This is the final installment in a 3-part series on the rising cost of college and what you can do about it.

It’s early January and parents along with high school seniors are getting their first introduction to the joys and merriment of the FAFSA (Free Application for Federal Student Aid). Do we have our PIN yet? Does Jason need his own PIN? Do I have to declare my 401k as an asset? Can I fill it out if I don’t have my 2013 taxes done? Is it even worth our time to fill this thing out if we don’t think we’ll qualify for aid? 

Whoa, slow down a bit. I’m going to direct you to a great resource in the person of Lynn O’Shaugnessy, a best-selling author and blogger for CBS MoneyWatch. (For comparison’s sake I am an author and write this blog.) Read her recent post “8 Financial Aid Mistakes to Avoid”. And, by the way, the answers to the question above are: I don’t know; yes; no; surprisingly yes; and absolutely yes.

Everyone is talking about the rising cost of college and all the topics surrounding it such as student loan debt, the impact of the fiscal crisis on federal aid, the ROI of a bachelors degree, and state funding of public institutions, to name a few. That’s good. As a nation we’ve avoided having a serious and inclusive dialogue about this issue. As parents we’ve whined, we’ve complained, we’ve gone into mild shock at times, but the majority of American households are not thinking and communicating at the depth that is necessary to counter a problem that many see as out of control and beyond their abilities to tame. What can you do, suburban father of a 17 year-old girl who wants to be a nurse, to get colleges to stop building luxurious workout facilities and haute cuisine dining halls because you just don’t need all that?

Let me suggest two things that everyone can do:

1) Stop treating this decision as if you’re buying a pair of shoes. Sure, the similarities exist: you go shopping to see what’s available or browse online, you try on a few pairs, someone says, “Wow, those are really YOU!” and you walk up to the cash register. If you really like them, you stuff the disgusting old sneakers you wore into the store in the new shoe box and then you go home and do other things. Done. Check it off the list.

At the risk of offending half my audience, that’s how a very large percentage of our kids go through the process. They visit a couple schools, surf the internet for pics of cool kids at cool schools, double-check to see if their intended major is offered, enjoy the Social Media barrage that awaits them from the marketing departments of every college in America, and pick what they “heard was a pretty good school”. That’s bad, and it’s no way to spend $100k+.

You don’t need to approach this as if you’re Hamlet, Hamletwallowing in a quagmire of self-reflection and self-doubt, but would it hurt you to stretch the boundaries a bit and admit you’ve never purchased anything before where the price is hidden until the seller has a copy of your tax returns? (Repeat for emphasis: copy of your tax returns.) “Easy for him to say. He just wants us to hire him.” You’re right, I do, and it’s because I approach this process with a level of seriousness, professionalism, rigor but also joy and wonder at the power of a single choice to forever change one’s life. I’m not talking about ruining your life because of a snap decision (you probably won’t)…I’m talking about taking it from good to great (thanks again, Jim Collins) and then to whatever lies beyond great. (Really-great, super-great, flippin’-great…?)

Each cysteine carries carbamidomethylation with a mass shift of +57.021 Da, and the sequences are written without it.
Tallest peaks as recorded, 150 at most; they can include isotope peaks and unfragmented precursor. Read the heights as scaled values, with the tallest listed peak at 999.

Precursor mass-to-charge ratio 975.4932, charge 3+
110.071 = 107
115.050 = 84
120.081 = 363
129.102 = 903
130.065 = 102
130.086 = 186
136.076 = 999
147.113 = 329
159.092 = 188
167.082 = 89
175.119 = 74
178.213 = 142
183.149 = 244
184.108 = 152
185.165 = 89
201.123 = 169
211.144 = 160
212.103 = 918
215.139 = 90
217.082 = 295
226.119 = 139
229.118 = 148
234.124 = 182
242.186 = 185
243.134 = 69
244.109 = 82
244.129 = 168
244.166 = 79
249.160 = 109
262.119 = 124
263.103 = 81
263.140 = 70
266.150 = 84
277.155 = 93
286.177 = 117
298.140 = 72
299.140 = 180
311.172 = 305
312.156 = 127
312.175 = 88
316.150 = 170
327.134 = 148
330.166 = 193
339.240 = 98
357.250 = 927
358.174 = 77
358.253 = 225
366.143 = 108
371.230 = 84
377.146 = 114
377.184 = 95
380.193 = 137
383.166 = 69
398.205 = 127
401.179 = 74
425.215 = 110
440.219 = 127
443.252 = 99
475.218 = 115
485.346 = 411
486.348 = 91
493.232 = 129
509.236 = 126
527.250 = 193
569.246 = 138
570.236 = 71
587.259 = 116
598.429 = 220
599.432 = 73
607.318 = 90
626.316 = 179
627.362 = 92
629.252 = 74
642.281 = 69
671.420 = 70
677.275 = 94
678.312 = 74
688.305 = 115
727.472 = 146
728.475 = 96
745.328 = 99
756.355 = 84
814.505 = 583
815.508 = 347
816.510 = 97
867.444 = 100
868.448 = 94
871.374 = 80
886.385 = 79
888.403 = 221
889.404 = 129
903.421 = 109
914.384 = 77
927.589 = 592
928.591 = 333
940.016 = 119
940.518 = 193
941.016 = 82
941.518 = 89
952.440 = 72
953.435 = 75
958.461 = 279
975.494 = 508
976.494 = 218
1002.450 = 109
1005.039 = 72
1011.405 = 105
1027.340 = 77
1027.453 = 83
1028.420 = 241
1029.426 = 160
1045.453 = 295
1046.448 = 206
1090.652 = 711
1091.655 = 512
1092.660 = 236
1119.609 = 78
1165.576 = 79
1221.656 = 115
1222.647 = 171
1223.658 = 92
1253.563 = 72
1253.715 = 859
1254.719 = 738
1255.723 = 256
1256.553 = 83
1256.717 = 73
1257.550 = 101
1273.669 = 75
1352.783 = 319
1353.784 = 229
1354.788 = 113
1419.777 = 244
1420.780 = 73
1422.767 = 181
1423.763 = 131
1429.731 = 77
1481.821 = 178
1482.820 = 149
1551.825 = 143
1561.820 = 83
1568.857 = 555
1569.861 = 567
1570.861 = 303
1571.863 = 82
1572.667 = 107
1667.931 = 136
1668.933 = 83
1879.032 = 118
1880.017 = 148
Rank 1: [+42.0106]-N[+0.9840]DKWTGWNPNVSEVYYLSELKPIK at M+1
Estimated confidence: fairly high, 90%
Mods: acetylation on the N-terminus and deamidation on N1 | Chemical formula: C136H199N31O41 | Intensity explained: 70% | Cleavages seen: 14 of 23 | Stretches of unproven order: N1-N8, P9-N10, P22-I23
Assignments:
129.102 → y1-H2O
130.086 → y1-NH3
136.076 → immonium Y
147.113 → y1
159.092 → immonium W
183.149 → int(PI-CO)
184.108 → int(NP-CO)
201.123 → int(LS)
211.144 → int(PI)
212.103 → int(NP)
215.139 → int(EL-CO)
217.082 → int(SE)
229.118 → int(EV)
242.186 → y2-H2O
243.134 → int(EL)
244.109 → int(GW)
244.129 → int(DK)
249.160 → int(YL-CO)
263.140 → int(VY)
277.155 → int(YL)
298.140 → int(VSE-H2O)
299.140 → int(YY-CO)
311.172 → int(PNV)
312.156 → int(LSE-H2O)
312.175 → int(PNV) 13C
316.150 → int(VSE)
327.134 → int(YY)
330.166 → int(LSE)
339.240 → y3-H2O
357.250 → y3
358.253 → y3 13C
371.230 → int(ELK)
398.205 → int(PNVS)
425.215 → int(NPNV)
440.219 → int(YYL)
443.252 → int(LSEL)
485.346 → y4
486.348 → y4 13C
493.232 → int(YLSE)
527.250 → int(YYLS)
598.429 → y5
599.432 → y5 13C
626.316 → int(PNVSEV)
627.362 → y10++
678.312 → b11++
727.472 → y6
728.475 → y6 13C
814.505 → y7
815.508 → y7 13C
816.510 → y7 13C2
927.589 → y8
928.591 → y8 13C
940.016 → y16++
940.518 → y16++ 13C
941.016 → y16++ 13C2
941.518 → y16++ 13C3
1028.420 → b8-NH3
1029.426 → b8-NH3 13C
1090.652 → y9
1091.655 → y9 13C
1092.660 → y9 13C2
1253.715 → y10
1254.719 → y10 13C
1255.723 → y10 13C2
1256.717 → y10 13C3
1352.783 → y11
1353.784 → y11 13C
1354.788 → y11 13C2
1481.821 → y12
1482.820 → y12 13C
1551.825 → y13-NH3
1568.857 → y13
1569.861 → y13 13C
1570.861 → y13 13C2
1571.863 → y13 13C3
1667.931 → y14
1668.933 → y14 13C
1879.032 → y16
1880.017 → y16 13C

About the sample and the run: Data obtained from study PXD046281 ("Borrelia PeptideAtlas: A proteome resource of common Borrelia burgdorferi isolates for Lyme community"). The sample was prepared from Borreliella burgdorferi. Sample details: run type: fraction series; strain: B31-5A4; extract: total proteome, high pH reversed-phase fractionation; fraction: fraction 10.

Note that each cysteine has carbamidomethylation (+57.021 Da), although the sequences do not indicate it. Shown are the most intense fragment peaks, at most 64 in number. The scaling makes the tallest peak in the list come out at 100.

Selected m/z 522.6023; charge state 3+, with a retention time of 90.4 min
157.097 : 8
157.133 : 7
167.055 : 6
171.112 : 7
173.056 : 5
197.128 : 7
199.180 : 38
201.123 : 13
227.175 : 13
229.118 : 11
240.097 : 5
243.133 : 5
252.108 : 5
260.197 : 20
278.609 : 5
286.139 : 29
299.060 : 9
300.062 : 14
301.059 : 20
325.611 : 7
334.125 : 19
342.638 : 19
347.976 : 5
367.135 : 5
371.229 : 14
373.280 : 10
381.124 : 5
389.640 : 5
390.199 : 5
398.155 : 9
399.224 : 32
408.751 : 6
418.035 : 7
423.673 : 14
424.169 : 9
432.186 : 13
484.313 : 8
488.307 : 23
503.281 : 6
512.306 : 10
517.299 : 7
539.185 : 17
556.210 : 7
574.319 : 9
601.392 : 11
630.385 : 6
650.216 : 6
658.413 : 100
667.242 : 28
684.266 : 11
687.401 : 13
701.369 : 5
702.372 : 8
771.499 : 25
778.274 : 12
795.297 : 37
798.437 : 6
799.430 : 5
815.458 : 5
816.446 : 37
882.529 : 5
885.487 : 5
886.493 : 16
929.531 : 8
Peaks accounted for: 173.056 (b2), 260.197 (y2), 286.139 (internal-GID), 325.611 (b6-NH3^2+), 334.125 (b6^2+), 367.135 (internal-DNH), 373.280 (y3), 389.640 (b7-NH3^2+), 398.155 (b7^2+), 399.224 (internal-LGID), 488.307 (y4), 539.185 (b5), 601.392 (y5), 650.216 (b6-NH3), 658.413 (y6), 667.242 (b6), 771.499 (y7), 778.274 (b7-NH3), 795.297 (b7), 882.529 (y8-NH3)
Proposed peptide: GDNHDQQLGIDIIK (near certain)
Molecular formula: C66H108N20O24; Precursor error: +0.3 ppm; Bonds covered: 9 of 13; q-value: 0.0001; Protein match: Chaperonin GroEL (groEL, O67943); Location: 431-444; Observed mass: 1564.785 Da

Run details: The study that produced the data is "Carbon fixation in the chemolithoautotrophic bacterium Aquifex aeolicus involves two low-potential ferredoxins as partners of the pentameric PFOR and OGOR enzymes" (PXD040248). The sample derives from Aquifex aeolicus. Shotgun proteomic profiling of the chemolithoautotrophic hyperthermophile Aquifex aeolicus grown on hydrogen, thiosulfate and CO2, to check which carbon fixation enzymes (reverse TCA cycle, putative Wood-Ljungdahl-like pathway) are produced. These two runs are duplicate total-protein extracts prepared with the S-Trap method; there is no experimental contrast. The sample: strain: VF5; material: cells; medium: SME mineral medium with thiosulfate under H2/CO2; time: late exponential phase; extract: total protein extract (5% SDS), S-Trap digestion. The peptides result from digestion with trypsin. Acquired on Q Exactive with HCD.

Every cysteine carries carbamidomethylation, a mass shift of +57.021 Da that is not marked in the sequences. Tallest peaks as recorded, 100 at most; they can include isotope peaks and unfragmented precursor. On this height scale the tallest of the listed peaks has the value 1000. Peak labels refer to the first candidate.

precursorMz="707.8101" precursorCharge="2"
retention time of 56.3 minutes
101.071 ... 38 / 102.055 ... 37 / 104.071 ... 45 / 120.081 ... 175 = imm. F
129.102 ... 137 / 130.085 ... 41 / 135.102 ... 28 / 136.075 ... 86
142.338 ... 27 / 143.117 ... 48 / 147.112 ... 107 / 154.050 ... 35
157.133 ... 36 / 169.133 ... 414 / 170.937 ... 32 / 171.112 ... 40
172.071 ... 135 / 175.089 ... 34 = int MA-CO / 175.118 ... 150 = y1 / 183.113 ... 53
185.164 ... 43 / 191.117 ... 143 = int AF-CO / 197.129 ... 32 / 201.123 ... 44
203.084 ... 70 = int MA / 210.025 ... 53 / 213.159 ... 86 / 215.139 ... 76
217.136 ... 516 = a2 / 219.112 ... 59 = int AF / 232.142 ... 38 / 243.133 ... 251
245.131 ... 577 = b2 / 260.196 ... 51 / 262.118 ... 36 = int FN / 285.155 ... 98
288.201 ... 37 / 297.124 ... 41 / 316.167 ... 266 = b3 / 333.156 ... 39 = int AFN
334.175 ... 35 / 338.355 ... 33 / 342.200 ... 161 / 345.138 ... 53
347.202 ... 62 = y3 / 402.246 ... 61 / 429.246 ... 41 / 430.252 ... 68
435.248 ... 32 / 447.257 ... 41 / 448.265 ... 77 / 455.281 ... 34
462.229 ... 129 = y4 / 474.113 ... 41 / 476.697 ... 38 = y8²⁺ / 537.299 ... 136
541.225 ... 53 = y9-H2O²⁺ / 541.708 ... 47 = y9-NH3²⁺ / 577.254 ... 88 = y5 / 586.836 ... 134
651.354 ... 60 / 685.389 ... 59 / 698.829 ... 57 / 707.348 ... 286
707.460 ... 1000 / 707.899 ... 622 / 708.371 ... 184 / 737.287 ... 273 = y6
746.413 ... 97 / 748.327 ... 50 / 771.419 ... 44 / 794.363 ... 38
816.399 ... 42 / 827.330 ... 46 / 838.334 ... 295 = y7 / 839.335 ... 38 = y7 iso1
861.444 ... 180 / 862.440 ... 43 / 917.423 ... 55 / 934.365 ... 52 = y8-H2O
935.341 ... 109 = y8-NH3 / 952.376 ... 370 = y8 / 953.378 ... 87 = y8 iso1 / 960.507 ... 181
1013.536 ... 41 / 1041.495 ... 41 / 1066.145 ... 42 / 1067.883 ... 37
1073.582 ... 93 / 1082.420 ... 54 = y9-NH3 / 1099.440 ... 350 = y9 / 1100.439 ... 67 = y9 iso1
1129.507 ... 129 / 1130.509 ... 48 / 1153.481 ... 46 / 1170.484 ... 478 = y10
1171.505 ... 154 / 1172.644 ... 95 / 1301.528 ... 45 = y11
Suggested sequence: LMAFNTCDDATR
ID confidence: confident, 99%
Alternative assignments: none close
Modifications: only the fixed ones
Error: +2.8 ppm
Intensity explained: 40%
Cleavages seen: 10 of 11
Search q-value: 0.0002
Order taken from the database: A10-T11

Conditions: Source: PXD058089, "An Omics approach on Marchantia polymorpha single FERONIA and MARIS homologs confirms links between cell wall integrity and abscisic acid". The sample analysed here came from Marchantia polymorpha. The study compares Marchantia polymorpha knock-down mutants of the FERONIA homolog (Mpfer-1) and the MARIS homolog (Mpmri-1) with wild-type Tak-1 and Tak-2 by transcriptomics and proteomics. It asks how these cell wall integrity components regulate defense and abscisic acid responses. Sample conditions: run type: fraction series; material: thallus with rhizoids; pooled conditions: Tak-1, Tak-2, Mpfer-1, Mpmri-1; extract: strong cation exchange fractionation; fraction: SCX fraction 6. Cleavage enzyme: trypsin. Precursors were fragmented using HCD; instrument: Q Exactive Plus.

Why not commit to the effort it takes to do that, to put yourself in that position? 

And the second thing you can do to combat skyrocketing costs and doom-and-gloom media stories is this:

2) Stuff every little bit of value you can into that degree. Don’t settle for anything less than an absolute and complete value-filled diploma. And you won’t get that by waiting for them to hand it to you as you walk across a stage – you get that by becoming a maniacal, value-obsessed, educational fire-starter from the moment your feet hit the quad during orientation week until the last paper is written.

  • Do more than is expected.
  • Show up everyday for office hours and hound your professors for more examples and better explanations.
  • Look ’em in the eye and tell ’em, “That’s your syllabus — this is mine! ARRR!”
  • Drop in to the career center in your first week and ask to meet with someone who can help you land a choice job in four years.
  • Schedule lunch with the Dean and give her the results of a much needed customer satisfaction survey you took it upon yourself to design and conduct.
  • Start a club that does amazing things.

Value in college is all about two things: growth and maturity. When it’s all said and done, who are you? Who have you become? Are you even recognizable to your high school buddies who went to “a pretty good school”?

The fire-starter reference above is part of my mission to have us adopt this as a national motto: “Education is not the filling of a pail, but the lighting of a fire.” It’s what I write inside every copy of my book that I sell or give away because it’s absolutely true.

So with all apologies to Shakespeare: “To thine own value be true…”